BC Faller Wants Better Forestry

By Contributor
July 4th, 2024

By Anna Dulisse (first published in Living Here Magazine)

As a logger and third-generation caretaker for his acreage near Castlegar, British Columbia, Quintin Sperling has carried on a legacy of working hard, by spending his life in the forests both on and off his family’s land.

“I’m a certified faller and in B.C. I’ve done practically everything related to timber harvesting, logging, road building, firefighting, and silviculture work,” Quintin says. “We also manage our own timber and selectively log off our property.”

But recently, Quintin decided to stop working in the woods. It’s a profession he no longer feels proud to be a part of.  “I don’t work in the forest industry anymore,” Quintin says. “I’ve been out of it for about two years because I’m sick and disappointed with it.”


Growing up on a farm surrounded by mountains and trees and wildlife is what drew Quintin to forestry in the first place.  “I’ve been an avid hunter since I could walk,” Quintin says. “You’re aware of what’s going on around you, your surroundings, you’re part of the land. You have to be.”

Quintin has a strong connection to nature and cares about the health and future of the forests he has spent his life in. But after years of being in the bush, he is tired of seeing users disrespect the forests.

Recently, he has repeatedly seen slash piles and industrial waste left behind by private contractors, publicly owned logs stolen, and sensitive watersheds damaged.

Quintin is well-connected in the forest industry, and when he talks to friends and acquaintances, they confirm that what he has seen over the years is not an isolated incident happening only in his backyard.  “We’re supposed to own [these forests]. This is our resource,” Quintin says. “But this is the way forestry is done in all of B.C.”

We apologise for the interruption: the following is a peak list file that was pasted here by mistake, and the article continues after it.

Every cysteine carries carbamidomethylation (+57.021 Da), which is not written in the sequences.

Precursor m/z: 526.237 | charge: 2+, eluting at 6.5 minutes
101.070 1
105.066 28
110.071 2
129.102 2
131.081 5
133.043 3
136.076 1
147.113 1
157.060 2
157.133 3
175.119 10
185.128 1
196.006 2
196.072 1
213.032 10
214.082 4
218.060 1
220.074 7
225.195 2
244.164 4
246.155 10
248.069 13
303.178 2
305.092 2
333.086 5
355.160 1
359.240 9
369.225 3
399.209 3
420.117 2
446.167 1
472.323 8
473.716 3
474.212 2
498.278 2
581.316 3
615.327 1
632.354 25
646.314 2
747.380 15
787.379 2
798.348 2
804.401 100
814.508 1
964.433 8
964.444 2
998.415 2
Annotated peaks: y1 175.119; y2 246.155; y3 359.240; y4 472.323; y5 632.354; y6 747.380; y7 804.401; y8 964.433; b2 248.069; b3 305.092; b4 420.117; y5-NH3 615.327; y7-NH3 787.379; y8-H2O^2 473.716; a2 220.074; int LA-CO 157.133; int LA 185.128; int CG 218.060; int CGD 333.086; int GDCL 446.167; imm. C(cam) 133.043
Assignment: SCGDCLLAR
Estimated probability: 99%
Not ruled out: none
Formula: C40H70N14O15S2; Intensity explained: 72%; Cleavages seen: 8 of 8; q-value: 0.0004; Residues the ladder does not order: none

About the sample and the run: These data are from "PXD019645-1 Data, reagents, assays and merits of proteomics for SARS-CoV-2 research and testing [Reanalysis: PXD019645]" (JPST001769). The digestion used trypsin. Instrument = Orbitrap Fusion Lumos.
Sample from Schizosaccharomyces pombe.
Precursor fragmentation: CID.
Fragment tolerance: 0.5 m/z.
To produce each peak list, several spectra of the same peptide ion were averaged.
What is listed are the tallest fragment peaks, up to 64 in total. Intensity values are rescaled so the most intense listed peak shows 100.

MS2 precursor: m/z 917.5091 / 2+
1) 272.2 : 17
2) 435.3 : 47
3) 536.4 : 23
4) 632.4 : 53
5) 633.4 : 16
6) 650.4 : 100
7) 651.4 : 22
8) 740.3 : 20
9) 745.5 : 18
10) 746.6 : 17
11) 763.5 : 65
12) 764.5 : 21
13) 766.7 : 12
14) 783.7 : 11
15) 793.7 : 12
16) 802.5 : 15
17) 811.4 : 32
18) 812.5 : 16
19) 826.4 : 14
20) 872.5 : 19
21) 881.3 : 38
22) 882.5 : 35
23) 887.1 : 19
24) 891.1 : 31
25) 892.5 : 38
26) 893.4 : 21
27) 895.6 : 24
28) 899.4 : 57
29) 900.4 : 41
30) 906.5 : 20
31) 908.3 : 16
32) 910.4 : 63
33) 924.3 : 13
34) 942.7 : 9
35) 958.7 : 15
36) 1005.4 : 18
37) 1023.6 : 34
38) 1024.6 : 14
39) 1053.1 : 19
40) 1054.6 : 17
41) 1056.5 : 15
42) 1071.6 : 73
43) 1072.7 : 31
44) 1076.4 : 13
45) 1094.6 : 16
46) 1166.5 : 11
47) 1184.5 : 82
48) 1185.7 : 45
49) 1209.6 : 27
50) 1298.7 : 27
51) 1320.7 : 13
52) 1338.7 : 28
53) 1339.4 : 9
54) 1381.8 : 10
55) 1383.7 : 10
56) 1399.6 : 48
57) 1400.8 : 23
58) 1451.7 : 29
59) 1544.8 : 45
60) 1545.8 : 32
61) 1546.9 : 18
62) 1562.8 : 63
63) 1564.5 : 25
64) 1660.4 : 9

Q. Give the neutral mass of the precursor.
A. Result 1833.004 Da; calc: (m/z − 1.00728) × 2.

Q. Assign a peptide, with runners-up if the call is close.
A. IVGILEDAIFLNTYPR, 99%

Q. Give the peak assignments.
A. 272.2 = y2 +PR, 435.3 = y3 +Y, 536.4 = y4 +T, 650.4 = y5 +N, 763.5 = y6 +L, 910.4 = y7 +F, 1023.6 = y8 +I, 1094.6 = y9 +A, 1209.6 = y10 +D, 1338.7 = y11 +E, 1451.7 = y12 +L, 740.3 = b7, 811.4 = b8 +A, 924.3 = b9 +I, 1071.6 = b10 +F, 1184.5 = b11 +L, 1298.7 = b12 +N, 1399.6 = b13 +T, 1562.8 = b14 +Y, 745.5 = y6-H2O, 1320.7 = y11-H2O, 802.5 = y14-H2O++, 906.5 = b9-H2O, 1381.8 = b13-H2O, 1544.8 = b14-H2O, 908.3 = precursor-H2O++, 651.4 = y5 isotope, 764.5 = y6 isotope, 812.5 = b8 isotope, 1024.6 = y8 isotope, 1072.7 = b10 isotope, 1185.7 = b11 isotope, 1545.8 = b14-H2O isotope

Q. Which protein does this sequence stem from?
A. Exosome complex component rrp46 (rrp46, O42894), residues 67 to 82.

Quintin has documented the violations he’s seen in the forests near him and submitted evidence to local compliance officers. However, the timber license holders are allowed to continue their work with no repercussions that he’s aware of. This makes him angry.  “There’s no excuse for these guys not to do what they’re mandated to do, and it seems that nobody’s holding them to account,” Quintin says. “This is what I’ve seen.”


Quintin supports logging in B.C. It has put food on his table. He enjoys the work and supports the industry continuing to employ people now and into the future. “I’m not anti-logging. I’m a conservationist, and I know that logging is a tool, and you have to look after [the forests] like a garden,” Quintin says.

But he wishes decision-makers treated public forests like property owners treat the land they live on. “A lot of timber tenure holders should have lost their privilege to be in the forest,” Quintin says. “They’re going to continue to deplete the resource, it’s going to run out, and they’re going to leave a bunch of liability. For future generations, there’s nothing left for them. It saddens me.”